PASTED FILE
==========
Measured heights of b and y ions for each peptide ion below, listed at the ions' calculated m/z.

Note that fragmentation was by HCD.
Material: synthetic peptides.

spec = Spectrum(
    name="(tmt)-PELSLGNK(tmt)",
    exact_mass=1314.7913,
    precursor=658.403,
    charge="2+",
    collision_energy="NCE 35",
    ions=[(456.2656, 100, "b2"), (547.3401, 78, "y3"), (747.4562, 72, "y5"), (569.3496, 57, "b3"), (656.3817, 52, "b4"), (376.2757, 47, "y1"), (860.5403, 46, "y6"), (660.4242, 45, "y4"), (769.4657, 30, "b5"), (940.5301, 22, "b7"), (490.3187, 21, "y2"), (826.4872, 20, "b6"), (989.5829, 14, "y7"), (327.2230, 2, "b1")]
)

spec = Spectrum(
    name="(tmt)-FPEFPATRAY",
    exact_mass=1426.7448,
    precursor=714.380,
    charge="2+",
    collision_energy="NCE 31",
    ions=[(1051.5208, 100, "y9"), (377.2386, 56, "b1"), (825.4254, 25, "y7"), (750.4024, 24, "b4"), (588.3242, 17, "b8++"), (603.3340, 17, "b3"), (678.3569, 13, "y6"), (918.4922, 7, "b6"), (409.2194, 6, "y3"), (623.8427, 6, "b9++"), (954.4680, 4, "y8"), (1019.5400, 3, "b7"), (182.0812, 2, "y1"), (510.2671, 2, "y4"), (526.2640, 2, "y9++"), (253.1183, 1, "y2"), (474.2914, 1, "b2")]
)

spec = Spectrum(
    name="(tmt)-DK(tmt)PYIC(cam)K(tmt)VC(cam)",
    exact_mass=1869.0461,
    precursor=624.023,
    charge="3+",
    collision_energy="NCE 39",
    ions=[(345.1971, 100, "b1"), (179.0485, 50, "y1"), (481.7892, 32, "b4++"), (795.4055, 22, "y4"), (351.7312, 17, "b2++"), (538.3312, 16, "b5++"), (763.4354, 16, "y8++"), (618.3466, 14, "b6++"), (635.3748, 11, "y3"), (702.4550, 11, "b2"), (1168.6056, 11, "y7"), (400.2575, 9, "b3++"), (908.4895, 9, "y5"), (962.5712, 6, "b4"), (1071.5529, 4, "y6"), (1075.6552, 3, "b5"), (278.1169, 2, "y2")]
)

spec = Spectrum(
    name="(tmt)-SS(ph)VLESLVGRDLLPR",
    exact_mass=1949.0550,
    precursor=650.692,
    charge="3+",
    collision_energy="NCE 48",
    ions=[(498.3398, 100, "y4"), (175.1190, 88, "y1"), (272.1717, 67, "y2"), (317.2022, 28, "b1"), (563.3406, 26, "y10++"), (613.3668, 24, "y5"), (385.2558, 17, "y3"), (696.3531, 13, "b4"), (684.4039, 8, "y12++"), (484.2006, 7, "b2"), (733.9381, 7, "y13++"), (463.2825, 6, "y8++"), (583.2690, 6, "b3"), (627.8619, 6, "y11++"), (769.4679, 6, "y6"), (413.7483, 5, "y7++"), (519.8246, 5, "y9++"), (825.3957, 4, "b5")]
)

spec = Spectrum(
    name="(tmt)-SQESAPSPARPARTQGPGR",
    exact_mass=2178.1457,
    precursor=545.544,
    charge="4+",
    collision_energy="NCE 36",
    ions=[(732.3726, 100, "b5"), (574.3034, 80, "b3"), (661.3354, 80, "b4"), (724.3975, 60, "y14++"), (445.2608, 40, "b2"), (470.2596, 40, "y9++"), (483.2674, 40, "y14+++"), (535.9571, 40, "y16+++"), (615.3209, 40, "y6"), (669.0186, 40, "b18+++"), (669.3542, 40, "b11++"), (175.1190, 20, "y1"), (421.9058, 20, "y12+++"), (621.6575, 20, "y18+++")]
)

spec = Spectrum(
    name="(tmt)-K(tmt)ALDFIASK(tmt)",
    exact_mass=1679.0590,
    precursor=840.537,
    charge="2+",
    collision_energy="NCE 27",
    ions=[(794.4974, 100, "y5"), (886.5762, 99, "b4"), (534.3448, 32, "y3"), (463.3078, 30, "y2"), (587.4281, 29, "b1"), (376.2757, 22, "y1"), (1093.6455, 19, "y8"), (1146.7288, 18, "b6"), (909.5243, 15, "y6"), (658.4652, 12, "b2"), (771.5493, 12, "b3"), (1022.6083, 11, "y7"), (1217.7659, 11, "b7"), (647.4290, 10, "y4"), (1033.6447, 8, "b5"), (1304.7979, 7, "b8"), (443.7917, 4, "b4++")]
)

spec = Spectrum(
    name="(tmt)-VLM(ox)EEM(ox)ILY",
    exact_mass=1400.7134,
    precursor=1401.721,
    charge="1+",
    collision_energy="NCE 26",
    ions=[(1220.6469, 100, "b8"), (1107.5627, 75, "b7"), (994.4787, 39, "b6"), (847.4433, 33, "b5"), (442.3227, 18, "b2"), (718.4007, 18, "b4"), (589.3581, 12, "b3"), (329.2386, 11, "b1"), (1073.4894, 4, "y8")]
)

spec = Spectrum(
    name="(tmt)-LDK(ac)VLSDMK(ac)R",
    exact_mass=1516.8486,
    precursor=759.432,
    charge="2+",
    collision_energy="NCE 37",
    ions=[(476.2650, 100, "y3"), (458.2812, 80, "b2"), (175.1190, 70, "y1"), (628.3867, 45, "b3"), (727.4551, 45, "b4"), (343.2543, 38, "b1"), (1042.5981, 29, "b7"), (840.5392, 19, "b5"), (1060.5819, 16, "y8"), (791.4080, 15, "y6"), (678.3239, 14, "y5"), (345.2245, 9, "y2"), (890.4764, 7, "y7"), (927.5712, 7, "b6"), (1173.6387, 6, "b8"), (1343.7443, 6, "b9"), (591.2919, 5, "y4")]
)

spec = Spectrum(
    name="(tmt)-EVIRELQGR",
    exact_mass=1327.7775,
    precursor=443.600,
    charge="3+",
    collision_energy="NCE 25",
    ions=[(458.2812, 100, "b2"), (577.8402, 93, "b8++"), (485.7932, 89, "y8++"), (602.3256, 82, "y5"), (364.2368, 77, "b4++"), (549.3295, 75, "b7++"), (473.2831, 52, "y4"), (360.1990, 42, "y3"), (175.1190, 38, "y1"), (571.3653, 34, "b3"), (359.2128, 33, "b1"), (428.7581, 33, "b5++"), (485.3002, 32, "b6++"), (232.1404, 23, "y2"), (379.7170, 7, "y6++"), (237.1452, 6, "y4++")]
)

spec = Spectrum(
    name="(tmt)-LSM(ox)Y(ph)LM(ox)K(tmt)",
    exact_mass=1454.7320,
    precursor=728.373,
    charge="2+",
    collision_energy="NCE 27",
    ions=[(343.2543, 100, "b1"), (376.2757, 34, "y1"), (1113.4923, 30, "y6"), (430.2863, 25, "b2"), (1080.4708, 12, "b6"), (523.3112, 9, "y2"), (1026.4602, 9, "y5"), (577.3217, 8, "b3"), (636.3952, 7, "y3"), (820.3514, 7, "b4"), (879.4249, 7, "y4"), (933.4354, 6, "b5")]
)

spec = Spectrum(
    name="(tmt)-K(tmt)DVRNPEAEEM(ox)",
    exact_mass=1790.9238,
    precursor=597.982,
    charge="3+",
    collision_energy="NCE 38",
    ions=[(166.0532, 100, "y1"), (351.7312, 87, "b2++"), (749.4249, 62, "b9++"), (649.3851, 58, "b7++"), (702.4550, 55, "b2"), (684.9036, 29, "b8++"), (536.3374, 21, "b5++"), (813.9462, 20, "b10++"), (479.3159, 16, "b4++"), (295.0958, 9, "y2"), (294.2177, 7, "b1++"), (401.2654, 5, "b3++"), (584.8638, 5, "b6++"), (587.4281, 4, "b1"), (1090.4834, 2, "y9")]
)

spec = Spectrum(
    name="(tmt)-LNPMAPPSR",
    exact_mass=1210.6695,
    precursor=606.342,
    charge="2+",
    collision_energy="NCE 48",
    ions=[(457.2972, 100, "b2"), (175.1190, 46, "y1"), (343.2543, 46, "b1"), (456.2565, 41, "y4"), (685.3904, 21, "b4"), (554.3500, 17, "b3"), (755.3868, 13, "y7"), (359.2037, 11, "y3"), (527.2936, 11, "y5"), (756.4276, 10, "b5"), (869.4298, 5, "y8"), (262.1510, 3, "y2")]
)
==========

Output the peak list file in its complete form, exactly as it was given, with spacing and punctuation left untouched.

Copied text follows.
Measured heights of b and y ions for each peptide ion below, listed at the ions' calculated m/z.

Note that fragmentation was by HCD.
Material: synthetic peptides.

spec = Spectrum(
    name="(tmt)-PELSLGNK(tmt)",
    exact_mass=1314.7913,
    precursor=658.403,
    charge="2+",
    collision_energy="NCE 35",
    ions=[(456.2656, 100, "b2"), (547.3401, 78, "y3"), (747.4562, 72, "y5"), (569.3496, 57, "b3"), (656.3817, 52, "b4"), (376.2757, 47, "y1"), (860.5403, 46, "y6"), (660.4242, 45, "y4"), (769.4657, 30, "b5"), (940.5301, 22, "b7"), (490.3187, 21, "y2"), (826.4872, 20, "b6"), (989.5829, 14, "y7"), (327.2230, 2, "b1")]
)

spec = Spectrum(
    name="(tmt)-FPEFPATRAY",
    exact_mass=1426.7448,
    precursor=714.380,
    charge="2+",
    collision_energy="NCE 31",
    ions=[(1051.5208, 100, "y9"), (377.2386, 56, "b1"), (825.4254, 25, "y7"), (750.4024, 24, "b4"), (588.3242, 17, "b8++"), (603.3340, 17, "b3"), (678.3569, 13, "y6"), (918.4922, 7, "b6"), (409.2194, 6, "y3"), (623.8427, 6, "b9++"), (954.4680, 4, "y8"), (1019.5400, 3, "b7"), (182.0812, 2, "y1"), (510.2671, 2, "y4"), (526.2640, 2, "y9++"), (253.1183, 1, "y2"), (474.2914, 1, "b2")]
)

spec = Spectrum(
    name="(tmt)-DK(tmt)PYIC(cam)K(tmt)VC(cam)",
    exact_mass=1869.0461,
    precursor=624.023,
    charge="3+",
    collision_energy="NCE 39",
    ions=[(345.1971, 100, "b1"), (179.0485, 50, "y1"), (481.7892, 32, "b4++"), (795.4055, 22, "y4"), (351.7312, 17, "b2++"), (538.3312, 16, "b5++"), (763.4354, 16, "y8++"), (618.3466, 14, "b6++"), (635.3748, 11, "y3"), (702.4550, 11, "b2"), (1168.6056, 11, "y7"), (400.2575, 9, "b3++"), (908.4895, 9, "y5"), (962.5712, 6, "b4"), (1071.5529, 4, "y6"), (1075.6552, 3, "b5"), (278.1169, 2, "y2")]
)

spec = Spectrum(
    name="(tmt)-SS(ph)VLESLVGRDLLPR",
    exact_mass=1949.0550,
    precursor=650.692,
    charge="3+",
    collision_energy="NCE 48",
    ions=[(498.3398, 100, "y4"), (175.1190, 88, "y1"), (272.1717, 67, "y2"), (317.2022, 28, "b1"), (563.3406, 26, "y10++"), (613.3668, 24, "y5"), (385.2558, 17, "y3"), (696.3531, 13, "b4"), (684.4039, 8, "y12++"), (484.2006, 7, "b2"), (733.9381, 7, "y13++"), (463.2825, 6, "y8++"), (583.2690, 6, "b3"), (627.8619, 6, "y11++"), (769.4679, 6, "y6"), (413.7483, 5, "y7++"), (519.8246, 5, "y9++"), (825.3957, 4, "b5")]
)

spec = Spectrum(
    name="(tmt)-SQESAPSPARPARTQGPGR",
    exact_mass=2178.1457,
    precursor=545.544,
    charge="4+",
    collision_energy="NCE 36",
    ions=[(732.3726, 100, "b5"), (574.3034, 80, "b3"), (661.3354, 80, "b4"), (724.3975, 60, "y14++"), (445.2608, 40, "b2"), (470.2596, 40, "y9++"), (483.2674, 40, "y14+++"), (535.9571, 40, "y16+++"), (615.3209, 40, "y6"), (669.0186, 40, "b18+++"), (669.3542, 40, "b11++"), (175.1190, 20, "y1"), (421.9058, 20, "y12+++"), (621.6575, 20, "y18+++")]
)

spec = Spectrum(
    name="(tmt)-K(tmt)ALDFIASK(tmt)",
    exact_mass=1679.0590,
    precursor=840.537,
    charge="2+",
    collision_energy="NCE 27",
    ions=[(794.4974, 100, "y5"), (886.5762, 99, "b4"), (534.3448, 32, "y3"), (463.3078, 30, "y2"), (587.4281, 29, "b1"), (376.2757, 22, "y1"), (1093.6455, 19, "y8"), (1146.7288, 18, "b6"), (909.5243, 15, "y6"), (658.4652, 12, "b2"), (771.5493, 12, "b3"), (1022.6083, 11, "y7"), (1217.7659, 11, "b7"), (647.4290, 10, "y4"), (1033.6447, 8, "b5"), (1304.7979, 7, "b8"), (443.7917, 4, "b4++")]
)

spec = Spectrum(
    name="(tmt)-VLM(ox)EEM(ox)ILY",
    exact_mass=1400.7134,
    precursor=1401.721,
    charge="1+",
    collision_energy="NCE 26",
    ions=[(1220.6469, 100, "b8"), (1107.5627, 75, "b7"), (994.4787, 39, "b6"), (847.4433, 33, "b5"), (442.3227, 18, "b2"), (718.4007, 18, "b4"), (589.3581, 12, "b3"), (329.2386, 11, "b1"), (1073.4894, 4, "y8")]
)

spec = Spectrum(
    name="(tmt)-LDK(ac)VLSDMK(ac)R",
    exact_mass=1516.8486,
    precursor=759.432,
    charge="2+",
    collision_energy="NCE 37",
    ions=[(476.2650, 100, "y3"), (458.2812, 80, "b2"), (175.1190, 70, "y1"), (628.3867, 45, "b3"), (727.4551, 45, "b4"), (343.2543, 38, "b1"), (1042.5981, 29, "b7"), (840.5392, 19, "b5"), (1060.5819, 16, "y8"), (791.4080, 15, "y6"), (678.3239, 14, "y5"), (345.2245, 9, "y2"), (890.4764, 7, "y7"), (927.5712, 7, "b6"), (1173.6387, 6, "b8"), (1343.7443, 6, "b9"), (591.2919, 5, "y4")]
)

spec = Spectrum(
    name="(tmt)-EVIRELQGR",
    exact_mass=1327.7775,
    precursor=443.600,
    charge="3+",
    collision_energy="NCE 25",
    ions=[(458.2812, 100, "b2"), (577.8402, 93, "b8++"), (485.7932, 89, "y8++"), (602.3256, 82, "y5"), (364.2368, 77, "b4++"), (549.3295, 75, "b7++"), (473.2831, 52, "y4"), (360.1990, 42, "y3"), (175.1190, 38, "y1"), (571.3653, 34, "b3"), (359.2128, 33, "b1"), (428.7581, 33, "b5++"), (485.3002, 32, "b6++"), (232.1404, 23, "y2"), (379.7170, 7, "y6++"), (237.1452, 6, "y4++")]
)

spec = Spectrum(
    name="(tmt)-LSM(ox)Y(ph)LM(ox)K(tmt)",
    exact_mass=1454.7320,
    precursor=728.373,
    charge="2+",
    collision_energy="NCE 27",
    ions=[(343.2543, 100, "b1"), (376.2757, 34, "y1"), (1113.4923, 30, "y6"), (430.2863, 25, "b2"), (1080.4708, 12, "b6"), (523.3112, 9, "y2"), (1026.4602, 9, "y5"), (577.3217, 8, "b3"), (636.3952, 7, "y3"), (820.3514, 7, "b4"), (879.4249, 7, "y4"), (933.4354, 6, "b5")]
)

spec = Spectrum(
    name="(tmt)-K(tmt)DVRNPEAEEM(ox)",
    exact_mass=1790.9238,
    precursor=597.982,
    charge="3+",
    collision_energy="NCE 38",
    ions=[(166.0532, 100, "y1"), (351.7312, 87, "b2++"), (749.4249, 62, "b9++"), (649.3851, 58, "b7++"), (702.4550, 55, "b2"), (684.9036, 29, "b8++"), (536.3374, 21, "b5++"), (813.9462, 20, "b10++"), (479.3159, 16, "b4++"), (295.0958, 9, "y2"), (294.2177, 7, "b1++"), (401.2654, 5, "b3++"), (584.8638, 5, "b6++"), (587.4281, 4, "b1"), (1090.4834, 2, "y9")]
)

spec = Spectrum(
    name="(tmt)-LNPMAPPSR",
    exact_mass=1210.6695,
    precursor=606.342,
    charge="2+",
    collision_energy="NCE 48",
    ions=[(457.2972, 100, "b2"), (175.1190, 46, "y1"), (343.2543, 46, "b1"), (456.2565, 41, "y4"), (685.3904, 21, "b4"), (554.3500, 17, "b3"), (755.3868, 13, "y7"), (359.2037, 11, "y3"), (527.2936, 11, "y5"), (756.4276, 10, "b5"), (869.4298, 5, "y8"), (262.1510, 3, "y2")]
)